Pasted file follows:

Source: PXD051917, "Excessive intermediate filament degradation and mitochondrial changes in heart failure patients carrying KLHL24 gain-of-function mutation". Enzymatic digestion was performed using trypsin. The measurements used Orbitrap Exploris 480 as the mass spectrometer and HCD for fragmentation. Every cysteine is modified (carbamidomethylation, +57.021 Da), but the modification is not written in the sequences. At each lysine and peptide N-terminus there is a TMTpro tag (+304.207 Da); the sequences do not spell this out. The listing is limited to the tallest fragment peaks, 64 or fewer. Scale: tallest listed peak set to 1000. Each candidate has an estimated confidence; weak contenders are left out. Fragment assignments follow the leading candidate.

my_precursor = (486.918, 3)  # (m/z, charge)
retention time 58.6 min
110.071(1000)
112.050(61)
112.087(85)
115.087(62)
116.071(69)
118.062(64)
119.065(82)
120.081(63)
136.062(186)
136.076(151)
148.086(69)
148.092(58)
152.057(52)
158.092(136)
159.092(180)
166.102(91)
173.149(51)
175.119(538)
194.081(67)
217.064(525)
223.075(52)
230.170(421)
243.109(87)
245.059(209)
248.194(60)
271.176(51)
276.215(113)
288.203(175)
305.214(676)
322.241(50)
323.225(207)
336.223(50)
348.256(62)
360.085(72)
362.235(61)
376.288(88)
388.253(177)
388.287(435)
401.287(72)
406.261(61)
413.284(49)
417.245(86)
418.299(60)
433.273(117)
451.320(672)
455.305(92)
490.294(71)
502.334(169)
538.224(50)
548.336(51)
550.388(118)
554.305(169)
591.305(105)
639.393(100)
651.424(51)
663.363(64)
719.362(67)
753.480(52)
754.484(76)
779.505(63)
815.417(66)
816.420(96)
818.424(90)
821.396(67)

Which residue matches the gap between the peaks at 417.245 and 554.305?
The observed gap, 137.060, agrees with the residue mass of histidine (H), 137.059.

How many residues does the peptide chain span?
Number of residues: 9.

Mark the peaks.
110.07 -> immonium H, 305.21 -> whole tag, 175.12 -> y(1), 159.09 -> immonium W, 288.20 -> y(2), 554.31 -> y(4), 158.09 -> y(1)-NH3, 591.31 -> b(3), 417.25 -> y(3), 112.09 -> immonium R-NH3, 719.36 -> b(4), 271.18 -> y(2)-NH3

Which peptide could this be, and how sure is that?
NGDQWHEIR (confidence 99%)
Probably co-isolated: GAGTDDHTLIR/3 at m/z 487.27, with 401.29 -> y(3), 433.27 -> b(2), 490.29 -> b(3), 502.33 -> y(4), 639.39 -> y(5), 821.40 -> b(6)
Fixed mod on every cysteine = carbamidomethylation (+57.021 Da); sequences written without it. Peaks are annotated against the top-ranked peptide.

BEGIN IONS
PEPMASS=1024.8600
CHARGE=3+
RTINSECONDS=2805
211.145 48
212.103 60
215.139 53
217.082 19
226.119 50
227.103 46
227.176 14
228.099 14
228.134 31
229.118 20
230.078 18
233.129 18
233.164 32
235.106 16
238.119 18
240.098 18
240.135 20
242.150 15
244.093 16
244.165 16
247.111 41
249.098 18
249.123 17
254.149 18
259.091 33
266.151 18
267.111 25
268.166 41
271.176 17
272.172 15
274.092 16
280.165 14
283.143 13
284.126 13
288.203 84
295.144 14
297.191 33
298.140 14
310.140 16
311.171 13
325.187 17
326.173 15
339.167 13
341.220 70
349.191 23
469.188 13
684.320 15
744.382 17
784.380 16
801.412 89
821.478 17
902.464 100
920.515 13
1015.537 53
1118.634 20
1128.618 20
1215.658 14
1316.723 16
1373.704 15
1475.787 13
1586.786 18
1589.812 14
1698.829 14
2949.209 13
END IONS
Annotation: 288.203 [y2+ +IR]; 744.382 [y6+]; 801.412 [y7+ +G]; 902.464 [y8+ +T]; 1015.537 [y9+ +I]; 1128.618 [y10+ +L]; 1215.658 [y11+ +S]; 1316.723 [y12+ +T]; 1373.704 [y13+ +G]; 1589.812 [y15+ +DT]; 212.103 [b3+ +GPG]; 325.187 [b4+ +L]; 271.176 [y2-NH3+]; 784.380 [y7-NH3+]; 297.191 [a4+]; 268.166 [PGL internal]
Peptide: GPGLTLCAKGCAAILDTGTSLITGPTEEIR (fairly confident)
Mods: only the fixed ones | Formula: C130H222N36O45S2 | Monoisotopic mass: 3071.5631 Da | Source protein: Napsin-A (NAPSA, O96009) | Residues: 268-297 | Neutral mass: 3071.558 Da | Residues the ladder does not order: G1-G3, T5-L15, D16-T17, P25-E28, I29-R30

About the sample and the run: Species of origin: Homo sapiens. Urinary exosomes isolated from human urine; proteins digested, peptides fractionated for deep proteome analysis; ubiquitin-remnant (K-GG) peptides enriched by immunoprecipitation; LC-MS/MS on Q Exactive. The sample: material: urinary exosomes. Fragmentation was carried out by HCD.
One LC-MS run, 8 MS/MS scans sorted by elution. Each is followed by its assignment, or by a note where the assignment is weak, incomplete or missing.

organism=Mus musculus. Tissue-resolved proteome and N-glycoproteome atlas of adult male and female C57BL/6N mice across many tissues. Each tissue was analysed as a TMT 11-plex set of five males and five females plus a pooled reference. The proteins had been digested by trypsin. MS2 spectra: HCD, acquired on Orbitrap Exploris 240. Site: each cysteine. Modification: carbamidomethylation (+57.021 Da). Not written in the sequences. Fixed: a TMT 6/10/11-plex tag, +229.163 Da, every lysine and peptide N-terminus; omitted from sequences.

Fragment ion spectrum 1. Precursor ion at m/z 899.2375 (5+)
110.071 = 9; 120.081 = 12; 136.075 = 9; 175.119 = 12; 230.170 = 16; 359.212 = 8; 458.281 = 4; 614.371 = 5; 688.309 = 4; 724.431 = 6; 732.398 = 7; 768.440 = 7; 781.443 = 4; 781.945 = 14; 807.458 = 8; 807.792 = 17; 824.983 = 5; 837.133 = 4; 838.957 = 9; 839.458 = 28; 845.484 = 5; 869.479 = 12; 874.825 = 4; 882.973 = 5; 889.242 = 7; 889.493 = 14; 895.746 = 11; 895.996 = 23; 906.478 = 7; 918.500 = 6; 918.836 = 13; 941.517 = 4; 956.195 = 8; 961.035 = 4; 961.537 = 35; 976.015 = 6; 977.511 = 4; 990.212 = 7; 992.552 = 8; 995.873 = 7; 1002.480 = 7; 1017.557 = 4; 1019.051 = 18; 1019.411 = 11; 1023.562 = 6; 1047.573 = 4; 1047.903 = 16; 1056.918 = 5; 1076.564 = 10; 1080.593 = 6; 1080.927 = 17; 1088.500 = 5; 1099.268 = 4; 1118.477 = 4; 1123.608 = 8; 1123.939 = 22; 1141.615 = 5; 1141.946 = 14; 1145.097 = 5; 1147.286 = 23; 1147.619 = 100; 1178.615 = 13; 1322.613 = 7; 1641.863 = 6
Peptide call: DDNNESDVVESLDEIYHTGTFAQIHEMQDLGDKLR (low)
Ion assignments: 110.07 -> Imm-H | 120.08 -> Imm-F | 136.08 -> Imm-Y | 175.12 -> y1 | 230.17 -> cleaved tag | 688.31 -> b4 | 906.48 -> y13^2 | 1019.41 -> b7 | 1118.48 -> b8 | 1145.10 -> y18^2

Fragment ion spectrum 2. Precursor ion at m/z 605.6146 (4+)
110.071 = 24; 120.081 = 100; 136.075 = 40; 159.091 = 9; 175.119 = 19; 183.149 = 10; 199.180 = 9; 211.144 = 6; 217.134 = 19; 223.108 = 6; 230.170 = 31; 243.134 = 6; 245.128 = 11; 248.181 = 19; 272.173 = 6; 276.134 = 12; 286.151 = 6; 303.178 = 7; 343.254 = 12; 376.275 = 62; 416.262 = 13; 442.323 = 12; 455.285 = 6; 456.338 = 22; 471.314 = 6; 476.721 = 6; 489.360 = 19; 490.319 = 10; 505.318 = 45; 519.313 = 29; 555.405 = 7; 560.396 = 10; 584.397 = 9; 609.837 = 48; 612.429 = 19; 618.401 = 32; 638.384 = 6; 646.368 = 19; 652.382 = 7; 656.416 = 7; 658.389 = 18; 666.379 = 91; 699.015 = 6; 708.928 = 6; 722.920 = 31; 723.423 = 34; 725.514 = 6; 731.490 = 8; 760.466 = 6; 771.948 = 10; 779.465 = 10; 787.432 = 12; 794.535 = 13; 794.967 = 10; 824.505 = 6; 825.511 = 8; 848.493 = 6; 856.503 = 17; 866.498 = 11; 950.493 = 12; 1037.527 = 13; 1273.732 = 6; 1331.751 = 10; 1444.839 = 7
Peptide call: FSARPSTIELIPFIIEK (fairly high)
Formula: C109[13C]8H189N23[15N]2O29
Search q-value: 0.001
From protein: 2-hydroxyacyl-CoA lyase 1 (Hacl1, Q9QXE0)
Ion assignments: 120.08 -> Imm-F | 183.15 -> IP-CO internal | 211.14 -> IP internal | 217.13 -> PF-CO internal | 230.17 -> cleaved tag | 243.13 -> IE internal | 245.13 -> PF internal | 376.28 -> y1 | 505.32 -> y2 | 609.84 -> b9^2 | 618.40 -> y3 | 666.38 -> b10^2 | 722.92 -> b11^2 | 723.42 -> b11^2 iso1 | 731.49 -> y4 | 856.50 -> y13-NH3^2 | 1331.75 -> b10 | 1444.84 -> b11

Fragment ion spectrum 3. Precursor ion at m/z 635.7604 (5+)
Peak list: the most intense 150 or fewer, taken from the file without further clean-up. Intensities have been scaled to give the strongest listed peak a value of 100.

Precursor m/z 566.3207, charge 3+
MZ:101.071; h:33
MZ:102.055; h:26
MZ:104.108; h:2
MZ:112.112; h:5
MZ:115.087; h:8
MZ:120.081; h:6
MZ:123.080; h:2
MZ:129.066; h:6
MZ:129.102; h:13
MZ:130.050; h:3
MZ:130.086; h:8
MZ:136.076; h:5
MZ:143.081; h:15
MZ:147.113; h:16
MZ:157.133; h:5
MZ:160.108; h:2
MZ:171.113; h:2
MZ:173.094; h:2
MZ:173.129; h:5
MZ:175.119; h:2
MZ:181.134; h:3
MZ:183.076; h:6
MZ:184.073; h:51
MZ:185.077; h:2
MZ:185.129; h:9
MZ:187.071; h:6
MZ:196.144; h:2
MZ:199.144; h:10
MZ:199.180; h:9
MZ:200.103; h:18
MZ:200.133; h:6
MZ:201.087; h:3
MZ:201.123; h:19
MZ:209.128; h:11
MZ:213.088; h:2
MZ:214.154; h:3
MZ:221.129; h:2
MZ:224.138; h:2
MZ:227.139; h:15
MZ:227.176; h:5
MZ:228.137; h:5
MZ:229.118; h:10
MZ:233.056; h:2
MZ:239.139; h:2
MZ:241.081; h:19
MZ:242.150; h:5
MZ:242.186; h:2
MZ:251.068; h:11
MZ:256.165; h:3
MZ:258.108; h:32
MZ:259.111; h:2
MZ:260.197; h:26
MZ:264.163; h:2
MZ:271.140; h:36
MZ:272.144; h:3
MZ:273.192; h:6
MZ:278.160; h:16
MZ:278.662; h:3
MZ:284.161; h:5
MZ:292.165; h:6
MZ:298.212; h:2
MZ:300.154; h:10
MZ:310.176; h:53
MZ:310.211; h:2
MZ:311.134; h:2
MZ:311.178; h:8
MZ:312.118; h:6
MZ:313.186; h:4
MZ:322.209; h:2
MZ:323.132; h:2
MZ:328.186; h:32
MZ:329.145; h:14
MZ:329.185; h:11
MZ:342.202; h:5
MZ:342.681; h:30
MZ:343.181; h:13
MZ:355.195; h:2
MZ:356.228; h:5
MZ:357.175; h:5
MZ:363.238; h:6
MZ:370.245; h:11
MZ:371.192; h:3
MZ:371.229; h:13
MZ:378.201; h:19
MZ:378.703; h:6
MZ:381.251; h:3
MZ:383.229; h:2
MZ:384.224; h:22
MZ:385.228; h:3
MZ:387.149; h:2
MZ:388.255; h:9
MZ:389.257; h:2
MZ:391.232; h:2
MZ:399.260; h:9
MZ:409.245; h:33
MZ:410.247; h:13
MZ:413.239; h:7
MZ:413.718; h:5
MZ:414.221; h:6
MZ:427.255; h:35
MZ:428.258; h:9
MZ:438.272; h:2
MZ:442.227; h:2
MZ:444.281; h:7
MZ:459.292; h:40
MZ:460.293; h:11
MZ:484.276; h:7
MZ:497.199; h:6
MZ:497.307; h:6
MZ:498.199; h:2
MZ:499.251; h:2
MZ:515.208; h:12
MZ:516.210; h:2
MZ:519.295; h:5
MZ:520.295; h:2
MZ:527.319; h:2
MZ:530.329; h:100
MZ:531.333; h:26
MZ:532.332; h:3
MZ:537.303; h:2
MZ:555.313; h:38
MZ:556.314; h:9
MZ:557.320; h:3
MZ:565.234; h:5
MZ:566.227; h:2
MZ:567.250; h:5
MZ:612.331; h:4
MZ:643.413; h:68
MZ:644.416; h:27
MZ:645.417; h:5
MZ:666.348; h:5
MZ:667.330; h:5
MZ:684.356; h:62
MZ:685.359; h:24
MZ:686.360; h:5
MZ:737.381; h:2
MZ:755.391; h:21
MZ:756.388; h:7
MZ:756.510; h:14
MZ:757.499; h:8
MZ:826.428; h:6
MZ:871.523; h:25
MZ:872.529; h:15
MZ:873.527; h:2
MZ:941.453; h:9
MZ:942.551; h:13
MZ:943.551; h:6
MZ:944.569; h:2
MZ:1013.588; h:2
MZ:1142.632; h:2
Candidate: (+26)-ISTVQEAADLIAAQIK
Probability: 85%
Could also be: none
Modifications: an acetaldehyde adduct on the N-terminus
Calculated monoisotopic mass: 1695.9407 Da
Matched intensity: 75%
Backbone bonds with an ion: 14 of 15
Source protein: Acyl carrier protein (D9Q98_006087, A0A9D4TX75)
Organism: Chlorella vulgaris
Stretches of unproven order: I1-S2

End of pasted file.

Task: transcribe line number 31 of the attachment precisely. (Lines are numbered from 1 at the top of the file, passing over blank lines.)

288.203(175)